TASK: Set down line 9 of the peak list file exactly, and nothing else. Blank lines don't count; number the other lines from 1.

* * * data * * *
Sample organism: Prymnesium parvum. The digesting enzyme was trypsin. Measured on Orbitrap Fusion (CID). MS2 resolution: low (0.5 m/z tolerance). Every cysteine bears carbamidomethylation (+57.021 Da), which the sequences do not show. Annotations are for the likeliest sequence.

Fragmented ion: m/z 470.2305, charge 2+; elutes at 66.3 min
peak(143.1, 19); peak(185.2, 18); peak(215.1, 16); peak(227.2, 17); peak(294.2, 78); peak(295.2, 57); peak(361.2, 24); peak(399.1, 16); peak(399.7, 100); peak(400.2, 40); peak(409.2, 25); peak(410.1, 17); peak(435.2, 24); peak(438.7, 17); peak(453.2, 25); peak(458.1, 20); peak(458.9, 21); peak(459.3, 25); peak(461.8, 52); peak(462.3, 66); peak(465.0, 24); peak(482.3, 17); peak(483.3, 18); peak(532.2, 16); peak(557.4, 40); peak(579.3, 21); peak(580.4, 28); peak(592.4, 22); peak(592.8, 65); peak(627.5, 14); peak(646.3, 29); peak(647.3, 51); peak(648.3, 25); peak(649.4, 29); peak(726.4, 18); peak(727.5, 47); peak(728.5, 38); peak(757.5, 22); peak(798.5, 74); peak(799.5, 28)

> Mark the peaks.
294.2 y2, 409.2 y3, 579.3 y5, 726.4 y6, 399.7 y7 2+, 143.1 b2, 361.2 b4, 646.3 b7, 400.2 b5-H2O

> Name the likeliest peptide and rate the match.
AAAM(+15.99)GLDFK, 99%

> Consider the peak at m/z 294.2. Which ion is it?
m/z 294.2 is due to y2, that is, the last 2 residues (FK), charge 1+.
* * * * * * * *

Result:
m/z 294.2 is due to y2, that is, the last 2 residues (FK), charge 1+.